By David Lichter
Over 40 years ago, the day before I left for my 30-day Ignatian retreat, I visited my aunt, Sr. Joannella, SSND, who was suffering from a painful cancer. She said that day, “David, I am going to offer up my pain for you this next month, as you make this retreat.” I carried that commitment with me. I was the purpose for her pain during that personally and spiritually challenging time. When I visited her after the retreat, she was still grimacing, but now with a perplexing frown as well. “What was going on these past weeks, David! I never experienced so much pain!”
She died not many days after that final visit, but the experience was profound for me, not so much because I felt her presence, but because I was touched and strengthened by the purposefulness of her pain.
This issue of Vision addresses pain in all forms and how our spiritual care profession provides support and resources to those in pain. We can look many places for definitions, such as the North American Nursing Diagnosis Association, which defines pain as a state in which someone experiences and reports severe discomfort or an uncomfortable sensation. Most include descriptors of an unpleasant sensory experience. Yet it’s more than a sensation or awareness of some physical discomfort, as it includes a perception or interpretation of the discomfort, as well as some emotional content — thus, on a scale of one to ten, how bad is it?
I appreciated Chapter 23 in the Oxford Textbook of Spirituality in Healthcare. “Suffering,” written by Betty Ferrell and Catherine Del Ferraro, provides ten tenets of suffering, with number nine being, “Suffering is not synonymous with pain, but is closely associated with it. Physical pain is closely related to psychological, social, and spiritual distress. Pain that persists without meaning becomes suffering.” Pain seems to have an inextricable link to suffering, as we are creatures of meaning, and we find ourselves interpreting both the cause and meaning of pain. Where did this come from? How will I handle it? How will I bear it?
One research article, “The Meaning of Healing: Transcending Suffering,” by Thomas R. Egnew, was very enlightening. Although it attempted to find “repeatable actions that reliably assist physicians to promote holistic healing,” the study concluded, “Healing is an intensely personal, subjective experience involving a reconciliation of the meaning an individual ascribes to distressing events with his or her perception of wholeness as a person.” (Italics mine.) Isn’t that a wonderful description? The meaning I am giving to this “distressing event” or this pain is being reconciled with my perception of the wholeness of my person.
I thought the final description of the above study so well captured spiritual care, no matter who is providing it: “Healing may be operationally defined as the personal experience of the transcendence of suffering. Physicians can enhance their abilities as healers by recognizing, diagnosing, minimizing, and relieving suffering, as well as helping patients transcend suffering.”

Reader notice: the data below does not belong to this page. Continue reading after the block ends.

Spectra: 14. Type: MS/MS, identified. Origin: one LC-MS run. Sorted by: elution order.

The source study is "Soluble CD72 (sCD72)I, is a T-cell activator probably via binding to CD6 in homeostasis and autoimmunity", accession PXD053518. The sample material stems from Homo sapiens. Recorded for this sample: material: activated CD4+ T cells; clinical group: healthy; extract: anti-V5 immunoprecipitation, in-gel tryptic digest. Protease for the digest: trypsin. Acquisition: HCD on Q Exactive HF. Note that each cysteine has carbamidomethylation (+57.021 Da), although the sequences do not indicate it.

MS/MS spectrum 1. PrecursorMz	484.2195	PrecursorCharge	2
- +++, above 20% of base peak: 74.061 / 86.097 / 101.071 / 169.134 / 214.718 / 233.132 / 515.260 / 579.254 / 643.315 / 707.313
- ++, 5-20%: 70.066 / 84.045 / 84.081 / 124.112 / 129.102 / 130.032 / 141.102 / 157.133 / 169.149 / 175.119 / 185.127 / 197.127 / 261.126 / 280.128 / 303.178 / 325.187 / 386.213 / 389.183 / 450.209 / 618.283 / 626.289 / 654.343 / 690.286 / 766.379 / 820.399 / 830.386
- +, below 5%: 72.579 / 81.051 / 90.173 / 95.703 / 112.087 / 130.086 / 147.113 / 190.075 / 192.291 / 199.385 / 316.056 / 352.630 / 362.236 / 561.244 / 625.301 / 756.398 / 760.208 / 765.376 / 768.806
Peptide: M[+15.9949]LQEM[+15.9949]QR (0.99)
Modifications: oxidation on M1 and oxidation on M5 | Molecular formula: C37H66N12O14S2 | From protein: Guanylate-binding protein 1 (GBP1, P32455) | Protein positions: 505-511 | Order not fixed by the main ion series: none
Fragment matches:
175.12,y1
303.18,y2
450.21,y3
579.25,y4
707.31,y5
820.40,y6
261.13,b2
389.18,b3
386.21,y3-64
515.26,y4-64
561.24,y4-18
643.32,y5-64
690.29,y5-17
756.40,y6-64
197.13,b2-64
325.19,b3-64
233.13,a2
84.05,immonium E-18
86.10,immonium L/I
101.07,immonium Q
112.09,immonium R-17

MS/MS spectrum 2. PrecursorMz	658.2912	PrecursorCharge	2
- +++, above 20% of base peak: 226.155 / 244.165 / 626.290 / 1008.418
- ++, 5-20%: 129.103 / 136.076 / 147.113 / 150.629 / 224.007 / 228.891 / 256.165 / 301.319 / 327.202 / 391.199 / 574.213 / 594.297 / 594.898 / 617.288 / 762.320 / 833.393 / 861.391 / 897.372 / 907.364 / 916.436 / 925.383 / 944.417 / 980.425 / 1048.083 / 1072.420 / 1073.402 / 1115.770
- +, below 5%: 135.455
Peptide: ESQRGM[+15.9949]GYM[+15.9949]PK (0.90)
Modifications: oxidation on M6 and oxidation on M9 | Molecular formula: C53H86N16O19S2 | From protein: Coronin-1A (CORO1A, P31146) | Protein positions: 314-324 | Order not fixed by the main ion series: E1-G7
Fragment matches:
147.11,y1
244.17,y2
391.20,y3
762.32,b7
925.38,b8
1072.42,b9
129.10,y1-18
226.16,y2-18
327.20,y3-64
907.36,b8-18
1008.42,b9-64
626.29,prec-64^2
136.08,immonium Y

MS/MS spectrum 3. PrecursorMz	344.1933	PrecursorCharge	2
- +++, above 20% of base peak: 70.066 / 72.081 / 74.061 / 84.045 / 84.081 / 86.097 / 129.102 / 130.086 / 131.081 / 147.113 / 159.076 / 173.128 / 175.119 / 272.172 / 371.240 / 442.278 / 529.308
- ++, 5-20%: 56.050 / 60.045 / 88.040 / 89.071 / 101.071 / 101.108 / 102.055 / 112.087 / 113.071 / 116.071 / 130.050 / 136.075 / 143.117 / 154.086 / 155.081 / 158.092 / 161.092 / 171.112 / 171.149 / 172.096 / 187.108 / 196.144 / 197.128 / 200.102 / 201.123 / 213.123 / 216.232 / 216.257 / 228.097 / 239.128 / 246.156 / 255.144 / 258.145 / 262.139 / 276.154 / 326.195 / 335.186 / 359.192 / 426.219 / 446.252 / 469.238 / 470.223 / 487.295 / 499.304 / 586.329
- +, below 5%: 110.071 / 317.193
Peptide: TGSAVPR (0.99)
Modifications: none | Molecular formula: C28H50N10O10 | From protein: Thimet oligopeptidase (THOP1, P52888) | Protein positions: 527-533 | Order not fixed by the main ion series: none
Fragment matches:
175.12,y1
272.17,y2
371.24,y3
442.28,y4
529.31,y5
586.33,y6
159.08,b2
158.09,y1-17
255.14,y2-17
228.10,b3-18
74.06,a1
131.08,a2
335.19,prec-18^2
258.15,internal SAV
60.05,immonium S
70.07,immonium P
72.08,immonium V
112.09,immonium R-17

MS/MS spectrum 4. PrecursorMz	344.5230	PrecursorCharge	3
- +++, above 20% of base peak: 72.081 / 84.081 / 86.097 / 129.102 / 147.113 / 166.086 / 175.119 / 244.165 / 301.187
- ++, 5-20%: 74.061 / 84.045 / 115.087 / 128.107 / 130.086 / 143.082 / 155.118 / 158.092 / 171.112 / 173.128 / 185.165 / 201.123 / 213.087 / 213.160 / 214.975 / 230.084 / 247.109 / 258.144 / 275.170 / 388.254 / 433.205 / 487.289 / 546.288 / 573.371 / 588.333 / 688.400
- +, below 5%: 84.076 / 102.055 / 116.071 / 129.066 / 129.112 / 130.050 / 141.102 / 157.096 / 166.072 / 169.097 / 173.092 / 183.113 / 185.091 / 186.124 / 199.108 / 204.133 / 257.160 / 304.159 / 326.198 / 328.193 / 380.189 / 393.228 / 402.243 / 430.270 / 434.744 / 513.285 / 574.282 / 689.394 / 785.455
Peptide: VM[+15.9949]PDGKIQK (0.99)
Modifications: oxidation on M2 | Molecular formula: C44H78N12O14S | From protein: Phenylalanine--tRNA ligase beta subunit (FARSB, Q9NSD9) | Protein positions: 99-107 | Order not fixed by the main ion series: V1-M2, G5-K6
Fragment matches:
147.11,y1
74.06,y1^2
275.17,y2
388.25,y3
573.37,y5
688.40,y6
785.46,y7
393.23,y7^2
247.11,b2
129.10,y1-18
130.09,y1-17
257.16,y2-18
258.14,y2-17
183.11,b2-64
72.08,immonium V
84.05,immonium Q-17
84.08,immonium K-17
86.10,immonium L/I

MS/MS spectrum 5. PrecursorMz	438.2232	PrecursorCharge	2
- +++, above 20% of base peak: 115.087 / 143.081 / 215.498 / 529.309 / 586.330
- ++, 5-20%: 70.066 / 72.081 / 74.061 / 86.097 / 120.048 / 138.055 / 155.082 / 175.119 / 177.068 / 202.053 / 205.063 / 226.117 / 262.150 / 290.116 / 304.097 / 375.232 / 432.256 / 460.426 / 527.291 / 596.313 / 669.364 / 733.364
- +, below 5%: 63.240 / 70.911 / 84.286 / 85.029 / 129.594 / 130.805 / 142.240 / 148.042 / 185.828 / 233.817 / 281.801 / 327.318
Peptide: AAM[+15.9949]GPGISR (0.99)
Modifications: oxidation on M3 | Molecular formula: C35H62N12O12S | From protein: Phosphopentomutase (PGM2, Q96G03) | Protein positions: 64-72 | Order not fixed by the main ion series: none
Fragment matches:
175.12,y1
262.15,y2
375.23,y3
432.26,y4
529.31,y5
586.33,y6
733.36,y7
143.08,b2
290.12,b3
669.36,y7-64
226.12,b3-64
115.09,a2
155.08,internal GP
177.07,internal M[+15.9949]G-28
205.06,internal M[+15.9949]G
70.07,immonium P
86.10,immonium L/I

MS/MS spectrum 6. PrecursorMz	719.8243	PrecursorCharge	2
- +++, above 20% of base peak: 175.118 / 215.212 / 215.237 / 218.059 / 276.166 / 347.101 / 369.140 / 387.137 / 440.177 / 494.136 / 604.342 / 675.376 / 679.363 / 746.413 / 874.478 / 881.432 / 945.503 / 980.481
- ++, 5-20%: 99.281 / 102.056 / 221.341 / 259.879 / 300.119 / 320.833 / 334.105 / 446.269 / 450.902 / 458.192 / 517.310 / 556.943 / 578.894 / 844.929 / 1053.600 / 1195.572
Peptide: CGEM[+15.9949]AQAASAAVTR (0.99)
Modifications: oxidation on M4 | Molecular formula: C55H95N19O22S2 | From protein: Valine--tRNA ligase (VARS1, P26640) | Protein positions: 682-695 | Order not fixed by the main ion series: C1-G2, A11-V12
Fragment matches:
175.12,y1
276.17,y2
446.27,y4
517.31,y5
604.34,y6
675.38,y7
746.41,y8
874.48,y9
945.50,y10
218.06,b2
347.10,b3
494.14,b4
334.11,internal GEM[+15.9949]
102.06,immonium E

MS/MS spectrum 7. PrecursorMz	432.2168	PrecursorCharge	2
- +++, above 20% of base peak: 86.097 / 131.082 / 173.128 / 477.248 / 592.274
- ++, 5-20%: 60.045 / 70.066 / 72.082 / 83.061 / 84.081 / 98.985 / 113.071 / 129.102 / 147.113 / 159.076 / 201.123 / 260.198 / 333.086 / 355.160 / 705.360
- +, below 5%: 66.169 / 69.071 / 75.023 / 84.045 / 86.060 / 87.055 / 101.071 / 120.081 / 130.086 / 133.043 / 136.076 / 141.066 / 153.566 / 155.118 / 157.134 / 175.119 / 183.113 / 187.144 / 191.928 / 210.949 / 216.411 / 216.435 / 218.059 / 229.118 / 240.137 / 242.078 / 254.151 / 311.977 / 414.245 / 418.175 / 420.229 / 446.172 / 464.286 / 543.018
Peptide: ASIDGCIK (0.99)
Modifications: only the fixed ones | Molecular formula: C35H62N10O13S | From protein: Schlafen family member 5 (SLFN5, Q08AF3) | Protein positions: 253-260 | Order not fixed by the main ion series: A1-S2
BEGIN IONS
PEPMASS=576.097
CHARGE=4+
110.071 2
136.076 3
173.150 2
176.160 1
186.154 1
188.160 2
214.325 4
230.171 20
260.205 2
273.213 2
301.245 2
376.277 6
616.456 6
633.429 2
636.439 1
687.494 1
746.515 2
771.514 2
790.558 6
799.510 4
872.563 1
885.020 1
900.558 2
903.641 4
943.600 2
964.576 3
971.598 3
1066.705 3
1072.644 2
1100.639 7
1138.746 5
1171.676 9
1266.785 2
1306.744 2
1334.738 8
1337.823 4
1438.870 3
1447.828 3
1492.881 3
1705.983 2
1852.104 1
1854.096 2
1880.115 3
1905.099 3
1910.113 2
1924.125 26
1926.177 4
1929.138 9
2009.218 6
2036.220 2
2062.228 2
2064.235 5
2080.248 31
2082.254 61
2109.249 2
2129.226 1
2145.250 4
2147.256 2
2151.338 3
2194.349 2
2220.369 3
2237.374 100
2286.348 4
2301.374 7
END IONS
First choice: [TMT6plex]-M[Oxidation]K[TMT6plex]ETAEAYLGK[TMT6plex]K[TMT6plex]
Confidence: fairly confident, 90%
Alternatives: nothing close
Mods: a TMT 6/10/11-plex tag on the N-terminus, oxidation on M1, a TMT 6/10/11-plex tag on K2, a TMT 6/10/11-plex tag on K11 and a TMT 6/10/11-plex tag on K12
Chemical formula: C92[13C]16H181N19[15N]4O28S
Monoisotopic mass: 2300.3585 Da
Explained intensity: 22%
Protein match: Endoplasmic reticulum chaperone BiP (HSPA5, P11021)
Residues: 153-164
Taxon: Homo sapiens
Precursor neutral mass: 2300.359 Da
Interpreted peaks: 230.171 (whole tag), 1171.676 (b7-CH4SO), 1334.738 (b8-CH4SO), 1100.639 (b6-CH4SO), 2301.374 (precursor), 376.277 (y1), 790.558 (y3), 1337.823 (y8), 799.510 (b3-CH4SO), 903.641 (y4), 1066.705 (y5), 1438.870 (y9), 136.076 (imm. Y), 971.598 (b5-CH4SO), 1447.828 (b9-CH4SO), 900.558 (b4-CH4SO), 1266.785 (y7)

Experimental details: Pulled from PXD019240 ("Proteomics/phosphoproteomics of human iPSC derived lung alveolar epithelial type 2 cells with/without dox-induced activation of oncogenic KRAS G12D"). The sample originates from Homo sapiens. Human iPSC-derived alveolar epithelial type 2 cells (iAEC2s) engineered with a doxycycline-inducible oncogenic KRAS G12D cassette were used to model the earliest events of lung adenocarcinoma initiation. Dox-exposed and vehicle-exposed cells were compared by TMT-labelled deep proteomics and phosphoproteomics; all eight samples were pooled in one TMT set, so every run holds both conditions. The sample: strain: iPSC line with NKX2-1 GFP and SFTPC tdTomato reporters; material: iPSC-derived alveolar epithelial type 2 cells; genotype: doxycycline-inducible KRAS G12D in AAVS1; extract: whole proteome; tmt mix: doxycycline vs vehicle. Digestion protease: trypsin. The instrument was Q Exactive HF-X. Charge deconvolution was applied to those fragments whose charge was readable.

“Transcendence of suffering” doesn’t imply some otherworldly experience, but accompanying the one in pain as he or she reconciles this pain with and puts into the context of the totality of who she or he is, thus making healing possible. My aunt was a woman of God who experienced all of life in the totality of her religious call. I believe she “transcended” pain and suffering that month. As much as she experienced pain, she also experienced healing, as her purpose for pain that month was intimately connected with Jesus’ battle with and for me, and my own spiritual battles of resisting his love and forgiveness.
In some ways, she came first to mind when I read Pope Francis’ 2016 World Day of the Sick message: “Illness, above all grave illness, always places human existence in crisis and brings with it questions that dig deep. Our first response may at times be one of rebellion: Why has this happened to me? We can feel desperate, thinking that all is lost, that things no longer have meaning. … In these situations, faith in God is on the one hand tested, yet at the same time can reveal all of its positive resources. Not because faith makes illness, pain, or the questions which they raise, disappear, but because it offers a key by which we can discover the deepest meaning of what we are experiencing; a key that helps us to see how illness can be the way to draw nearer to Jesus who walks at our side, weighed down by the Cross. And this key is given to us by Mary, our Mother, who has known this way at first hand.”
Much pain can be medically treated. Palliative care can offer physical comfort. But as that is being offered, it’s never an isolated treatment. As the research shows, we live in the fragile and tenuous reconciling movement where each person seeks to place that pain in his or her own perception of purposefulness, making healing possible even in the enduring reality of pain. What a sacred place to be.